This week, the drivers head north to Michigan International Speedway, a 2 mile, D-Shaped Super Speedway Oval. This track is known for high speeds, fuel mileage, and pushing the motors to the limits. With that said, here’s a quick analysis at how engines are holding up for the manufacturers and teams in 2014 as well as the history of engines woes at the Spring race at MIS.

Make

Engine Issues?

Total Engines

Issues

Percentage

Chevrolet

No

310

300

96.77%

 

Yes

 

10

3.23%

Ford

No

174

171

98.28%

 

Yes

 

3

1.72%

Toyota

No

148

144

97.30%

 

Yes

 

4

2.70%

 

In 2014, there have been 310 Chevrolets, 174 Fords, and 148 Toyota on track (for points paying races only). Chevrolet had 10 engine failures to Ford’s 3 and Toyota’s 4. Chevrolet seems to be at a slight disadvantage compared to the other two so they are going to be the manufacturer to watch come Michigan for any issues.

 

Team

Manufacturer

Engine Issue?

Total

Issues

Percentage

BK Racing

Toyota

No

32

31

96.88%

 

Toyota

Yes

 

1

3.13%

Chip Ganassi Racing

Chevrolet

No

28

28

100.00%

Circle Sport

Toyota

No

1

1

100.00%

Front Row Motorsports

Ford

No

34

33

97.06%

 

Ford

Yes

 

1

2.94%

Furniture Row Racing

Chevrolet

No

14

13

92.86%

 

Chevrolet

Yes

 

1

7.14%

Germain Racing

Chevrolet

No

14

14

100.00%

Go Fas Racing

Ford

No

12

12

100.00%

Hendrick Motorsports

Chevrolet

No

56

56

100.00%

Hillman Racing

Chevrolet

No

12

12

100.00%

Hscott Motorsports

Chevrolet

No

15

15

100.00%

Humphrey Smith Racing

Ford

No

4

4

100.00%

JTG Daugherty Racing

Chevrolet

No

14

14

100.00%

Joe Gibbs Racing

Toyota

No

43

43

100.00%

Leavine Family Racing

Ford

No

 

6

85.71%

 

Ford

Yes

7

1

14.29%

Michael Waltrip Racing

Toyota

No

39

37

94.87%

 

Toyota

Yes

 

2

5.13%

NEMCO Motorsports

Toyota

No

1

1

100.00%

Phil Parsons Racing

Chevrolet

No

26

26

10.00%

Richard Childress Racing

Chevrolet

No

55

54

98.18%

 

Chevrolet

Yes

 

1

1.82%

Richard Petty Motorsports

Ford

No

28

28

100.00%

Roush Fenway Racing

Ford

No

42

42

100.00%

Stewart-Haas Racing

Chevrolet

No

56

52

92.86%

 

Chevrolet

Yes

 

4

7.14%

Swan Racing

Toyota

No

16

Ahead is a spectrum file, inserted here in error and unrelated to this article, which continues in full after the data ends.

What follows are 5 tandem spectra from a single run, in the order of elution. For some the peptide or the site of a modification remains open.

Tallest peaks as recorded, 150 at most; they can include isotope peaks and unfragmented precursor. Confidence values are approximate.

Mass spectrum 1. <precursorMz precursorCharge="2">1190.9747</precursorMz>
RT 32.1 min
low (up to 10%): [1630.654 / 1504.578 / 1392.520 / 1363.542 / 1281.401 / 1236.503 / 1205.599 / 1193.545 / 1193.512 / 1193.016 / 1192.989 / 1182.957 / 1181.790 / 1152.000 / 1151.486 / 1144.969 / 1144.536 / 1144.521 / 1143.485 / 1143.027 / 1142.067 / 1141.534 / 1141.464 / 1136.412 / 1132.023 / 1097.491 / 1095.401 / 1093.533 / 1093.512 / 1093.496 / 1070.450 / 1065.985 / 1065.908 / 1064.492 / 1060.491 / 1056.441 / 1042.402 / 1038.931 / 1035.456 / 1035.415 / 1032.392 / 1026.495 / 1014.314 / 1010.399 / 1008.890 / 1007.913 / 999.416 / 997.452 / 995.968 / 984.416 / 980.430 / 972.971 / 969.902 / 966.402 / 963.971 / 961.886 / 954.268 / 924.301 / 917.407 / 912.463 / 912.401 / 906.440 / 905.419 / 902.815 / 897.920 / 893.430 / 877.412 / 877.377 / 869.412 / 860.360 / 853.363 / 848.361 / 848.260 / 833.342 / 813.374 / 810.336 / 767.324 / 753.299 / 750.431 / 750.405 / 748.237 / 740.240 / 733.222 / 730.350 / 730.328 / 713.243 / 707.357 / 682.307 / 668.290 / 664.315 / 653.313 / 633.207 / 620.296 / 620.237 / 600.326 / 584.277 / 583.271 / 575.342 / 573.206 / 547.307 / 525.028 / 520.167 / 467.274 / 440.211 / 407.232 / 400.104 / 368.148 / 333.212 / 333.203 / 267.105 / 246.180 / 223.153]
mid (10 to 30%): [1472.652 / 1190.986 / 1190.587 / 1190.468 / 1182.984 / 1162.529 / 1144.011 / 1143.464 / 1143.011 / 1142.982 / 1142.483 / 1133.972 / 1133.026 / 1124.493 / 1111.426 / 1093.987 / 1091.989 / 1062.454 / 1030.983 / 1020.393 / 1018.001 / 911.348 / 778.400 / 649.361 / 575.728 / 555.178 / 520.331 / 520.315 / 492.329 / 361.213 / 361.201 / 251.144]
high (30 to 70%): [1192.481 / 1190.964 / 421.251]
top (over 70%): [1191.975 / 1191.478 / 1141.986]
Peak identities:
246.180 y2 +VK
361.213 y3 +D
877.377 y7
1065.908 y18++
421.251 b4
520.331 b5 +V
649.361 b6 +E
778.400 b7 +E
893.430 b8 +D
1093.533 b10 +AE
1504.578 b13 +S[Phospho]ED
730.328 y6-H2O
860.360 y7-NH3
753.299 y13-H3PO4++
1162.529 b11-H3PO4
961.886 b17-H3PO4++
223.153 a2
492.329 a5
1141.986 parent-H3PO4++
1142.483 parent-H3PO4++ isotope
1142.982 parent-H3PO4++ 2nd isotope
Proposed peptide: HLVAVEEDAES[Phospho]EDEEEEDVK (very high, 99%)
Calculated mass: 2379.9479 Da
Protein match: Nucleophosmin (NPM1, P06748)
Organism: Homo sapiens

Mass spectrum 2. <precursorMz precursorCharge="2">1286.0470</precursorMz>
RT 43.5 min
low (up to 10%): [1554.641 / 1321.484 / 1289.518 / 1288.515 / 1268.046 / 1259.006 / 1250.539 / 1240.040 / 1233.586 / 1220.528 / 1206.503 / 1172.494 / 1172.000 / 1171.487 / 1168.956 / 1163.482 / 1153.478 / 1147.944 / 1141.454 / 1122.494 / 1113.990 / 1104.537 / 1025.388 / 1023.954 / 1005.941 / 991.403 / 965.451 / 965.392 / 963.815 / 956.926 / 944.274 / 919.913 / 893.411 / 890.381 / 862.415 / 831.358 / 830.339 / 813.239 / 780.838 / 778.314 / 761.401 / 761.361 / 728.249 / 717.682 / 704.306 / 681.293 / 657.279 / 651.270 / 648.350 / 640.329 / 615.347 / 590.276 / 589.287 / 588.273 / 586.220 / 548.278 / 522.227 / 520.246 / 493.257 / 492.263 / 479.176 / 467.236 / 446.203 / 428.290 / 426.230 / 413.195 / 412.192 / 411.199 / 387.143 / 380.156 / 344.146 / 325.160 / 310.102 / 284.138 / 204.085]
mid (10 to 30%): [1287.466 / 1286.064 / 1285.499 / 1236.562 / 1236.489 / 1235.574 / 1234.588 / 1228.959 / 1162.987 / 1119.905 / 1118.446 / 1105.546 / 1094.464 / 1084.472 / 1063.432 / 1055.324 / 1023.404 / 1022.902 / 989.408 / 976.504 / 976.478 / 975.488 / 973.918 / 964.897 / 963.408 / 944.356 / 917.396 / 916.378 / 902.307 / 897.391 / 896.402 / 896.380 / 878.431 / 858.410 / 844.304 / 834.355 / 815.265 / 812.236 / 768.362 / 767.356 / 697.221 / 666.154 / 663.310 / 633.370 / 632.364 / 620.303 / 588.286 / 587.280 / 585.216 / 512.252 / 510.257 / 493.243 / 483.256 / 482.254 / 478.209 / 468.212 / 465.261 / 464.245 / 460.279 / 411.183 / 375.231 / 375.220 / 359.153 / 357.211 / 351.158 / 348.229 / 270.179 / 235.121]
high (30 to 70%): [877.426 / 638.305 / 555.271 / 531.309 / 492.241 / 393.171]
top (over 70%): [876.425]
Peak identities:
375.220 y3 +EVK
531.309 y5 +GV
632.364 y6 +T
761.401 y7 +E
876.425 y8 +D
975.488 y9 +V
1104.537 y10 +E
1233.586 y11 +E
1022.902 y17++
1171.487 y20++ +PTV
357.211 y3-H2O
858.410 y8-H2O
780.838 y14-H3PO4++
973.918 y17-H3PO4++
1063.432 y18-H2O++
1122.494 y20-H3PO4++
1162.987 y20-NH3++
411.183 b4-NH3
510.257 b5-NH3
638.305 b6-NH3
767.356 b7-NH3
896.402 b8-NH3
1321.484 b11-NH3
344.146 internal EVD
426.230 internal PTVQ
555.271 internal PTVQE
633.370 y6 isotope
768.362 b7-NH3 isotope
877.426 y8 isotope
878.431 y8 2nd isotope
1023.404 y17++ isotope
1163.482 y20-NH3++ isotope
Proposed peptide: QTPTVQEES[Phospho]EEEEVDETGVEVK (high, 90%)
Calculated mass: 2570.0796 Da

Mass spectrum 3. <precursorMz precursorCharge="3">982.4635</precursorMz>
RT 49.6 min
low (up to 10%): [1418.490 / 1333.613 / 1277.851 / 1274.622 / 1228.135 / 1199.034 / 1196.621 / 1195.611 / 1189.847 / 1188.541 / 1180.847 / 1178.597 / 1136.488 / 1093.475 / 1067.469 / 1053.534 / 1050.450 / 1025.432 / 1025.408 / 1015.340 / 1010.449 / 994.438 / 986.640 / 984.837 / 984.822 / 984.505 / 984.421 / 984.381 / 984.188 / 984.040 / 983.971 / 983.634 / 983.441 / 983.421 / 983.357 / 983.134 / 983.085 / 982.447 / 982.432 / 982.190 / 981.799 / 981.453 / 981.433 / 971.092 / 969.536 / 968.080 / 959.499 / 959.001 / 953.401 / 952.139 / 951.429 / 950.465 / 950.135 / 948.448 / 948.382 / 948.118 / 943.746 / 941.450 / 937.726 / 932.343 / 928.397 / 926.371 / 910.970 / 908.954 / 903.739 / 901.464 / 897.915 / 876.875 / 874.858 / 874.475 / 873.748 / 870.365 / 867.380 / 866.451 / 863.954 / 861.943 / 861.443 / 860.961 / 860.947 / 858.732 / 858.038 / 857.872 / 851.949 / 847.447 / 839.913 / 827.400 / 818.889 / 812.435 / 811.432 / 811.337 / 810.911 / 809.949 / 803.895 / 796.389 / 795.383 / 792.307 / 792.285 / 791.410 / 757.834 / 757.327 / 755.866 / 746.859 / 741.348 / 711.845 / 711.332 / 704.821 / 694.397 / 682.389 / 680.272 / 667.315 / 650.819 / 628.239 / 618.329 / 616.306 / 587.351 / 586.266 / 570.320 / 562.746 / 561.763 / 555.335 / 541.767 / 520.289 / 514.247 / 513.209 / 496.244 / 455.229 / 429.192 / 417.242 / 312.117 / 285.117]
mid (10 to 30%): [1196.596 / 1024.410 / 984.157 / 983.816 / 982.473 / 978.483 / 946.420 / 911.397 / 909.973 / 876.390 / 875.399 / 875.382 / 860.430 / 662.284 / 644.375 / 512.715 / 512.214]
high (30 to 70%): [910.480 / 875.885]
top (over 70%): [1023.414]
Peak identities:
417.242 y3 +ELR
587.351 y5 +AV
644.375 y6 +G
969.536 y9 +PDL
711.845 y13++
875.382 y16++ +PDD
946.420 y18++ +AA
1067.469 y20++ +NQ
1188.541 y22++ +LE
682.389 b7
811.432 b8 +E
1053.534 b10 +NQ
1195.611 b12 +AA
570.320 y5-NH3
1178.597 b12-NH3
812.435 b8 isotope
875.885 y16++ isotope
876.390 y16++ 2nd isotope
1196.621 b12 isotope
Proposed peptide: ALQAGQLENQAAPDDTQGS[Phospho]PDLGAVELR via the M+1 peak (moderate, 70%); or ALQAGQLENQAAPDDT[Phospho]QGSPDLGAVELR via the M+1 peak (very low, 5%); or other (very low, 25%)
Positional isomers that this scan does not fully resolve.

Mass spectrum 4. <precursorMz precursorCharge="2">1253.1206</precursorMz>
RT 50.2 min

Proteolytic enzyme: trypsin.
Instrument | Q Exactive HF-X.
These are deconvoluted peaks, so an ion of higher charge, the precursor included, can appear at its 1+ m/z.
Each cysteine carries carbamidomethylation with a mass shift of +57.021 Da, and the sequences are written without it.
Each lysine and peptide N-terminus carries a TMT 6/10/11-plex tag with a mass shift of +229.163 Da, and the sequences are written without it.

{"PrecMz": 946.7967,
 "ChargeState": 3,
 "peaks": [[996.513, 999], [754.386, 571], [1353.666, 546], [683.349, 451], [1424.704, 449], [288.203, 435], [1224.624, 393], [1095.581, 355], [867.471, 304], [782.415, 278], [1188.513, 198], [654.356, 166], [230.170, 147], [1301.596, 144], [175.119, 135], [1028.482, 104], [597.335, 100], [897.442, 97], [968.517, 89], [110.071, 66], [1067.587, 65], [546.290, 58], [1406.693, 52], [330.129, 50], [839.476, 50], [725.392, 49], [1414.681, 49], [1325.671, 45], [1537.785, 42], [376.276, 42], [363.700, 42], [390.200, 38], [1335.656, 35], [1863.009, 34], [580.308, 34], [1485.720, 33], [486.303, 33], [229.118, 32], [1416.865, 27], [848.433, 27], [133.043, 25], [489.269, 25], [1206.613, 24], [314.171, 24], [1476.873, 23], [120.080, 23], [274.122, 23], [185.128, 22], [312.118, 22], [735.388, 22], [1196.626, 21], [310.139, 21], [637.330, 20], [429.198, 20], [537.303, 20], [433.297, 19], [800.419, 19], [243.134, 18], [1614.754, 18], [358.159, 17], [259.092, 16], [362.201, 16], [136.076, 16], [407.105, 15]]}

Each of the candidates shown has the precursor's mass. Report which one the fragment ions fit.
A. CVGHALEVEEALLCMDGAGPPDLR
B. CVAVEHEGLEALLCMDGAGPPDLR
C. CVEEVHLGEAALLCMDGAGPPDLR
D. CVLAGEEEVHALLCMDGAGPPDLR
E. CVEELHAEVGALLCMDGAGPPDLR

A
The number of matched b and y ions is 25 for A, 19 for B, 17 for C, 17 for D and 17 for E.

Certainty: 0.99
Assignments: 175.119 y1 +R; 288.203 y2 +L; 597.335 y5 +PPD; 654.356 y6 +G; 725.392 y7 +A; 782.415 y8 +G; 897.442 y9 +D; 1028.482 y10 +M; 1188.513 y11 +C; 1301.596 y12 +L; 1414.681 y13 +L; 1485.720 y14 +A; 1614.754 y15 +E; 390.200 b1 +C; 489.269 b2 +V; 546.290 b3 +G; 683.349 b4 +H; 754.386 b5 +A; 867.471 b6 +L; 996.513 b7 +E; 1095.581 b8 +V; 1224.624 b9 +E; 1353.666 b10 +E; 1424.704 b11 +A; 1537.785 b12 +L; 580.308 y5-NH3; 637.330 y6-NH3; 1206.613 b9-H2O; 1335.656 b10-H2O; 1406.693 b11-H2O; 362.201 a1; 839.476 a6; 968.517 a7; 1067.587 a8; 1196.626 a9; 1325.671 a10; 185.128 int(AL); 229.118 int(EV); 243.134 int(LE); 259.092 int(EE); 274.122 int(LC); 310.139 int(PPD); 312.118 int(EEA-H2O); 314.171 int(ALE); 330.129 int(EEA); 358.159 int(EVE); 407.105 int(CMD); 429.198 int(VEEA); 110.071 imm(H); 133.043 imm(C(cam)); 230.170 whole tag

15

93.75%

 

Toyota

Yes

 

1

6.25%

Team Penske

Ford

No

29

28

96.55%

 

Ford

Yes

 

1

3.45%

Tommy Baldwin Racing

Chevrolet

No

28

27

96.43%

 

Chevrolet

Yes

 

1

3.57%

Wood Brothers

Ford

No

5

5

100.00%

XxxTreme Motorsports

Chevrolet

No

4

1

25.00%

 

Chevrolet

Yes

 

3

75.00%


If you are confused on how to read this chart, let me explain a bit. Let us use Stewart-Haas Racing as an example. They are a 4 car team each week and there have been 14 races this season, thus the number 56 in the total column. This represents how many engines they have had on the track this season. If a team has an engine failure, they are broken into 2 lines; yes (engine failure) and no (no engine failure). For Stewart-Hass, next to “no” we see 52 – they have had 52 engines that did not have an issue. Down one line, we see 4 next to “yes”, being they have had 4 engine issues. That is equal to 7.14% of their engines having a failure. If a team has had no engine failures, they will only have a single entry and a percentage of 100%. No team has a 100% ‘success’ rate at engine failure.

 

Charts always make things more fun! From this chart, we are isolating only those teams who have had engine issues this year. We can see that XxxTreme Motorsports has had the roughest year with engines. As for full time teams, Stewart-Haas jumps out a bit (7.14% of their engines have failed in some way this season). Furniture Row Racing also is on par with Stewart-Haas (7.14% as well), and they are both Chevrolet teams.

 

 

This chart shows the total engine issues each year. The good news is that engine issues are on the decline. For the sake of the teams, I hope it stays this way. The line of “Engine Failures” is read with the axis on your (reading) left. So, in 2004, there were 5 engine failures. The bars represent each manufacturer and how many engine failure they had each year; their number is read with the right side of the chart. So, in 2004 we know there were 5 engine failure and we can now see that Chevrolet had 3 of those failure and Dodge had the other 2.

Conclusion: Chevrolet may want to be extra careful this weekend. This year, they seem to have the worst luck, and when your luck is shakey at MIS, putting extra time on that engine may want to be avoided. The engine builders are sure going to get a work out in this week!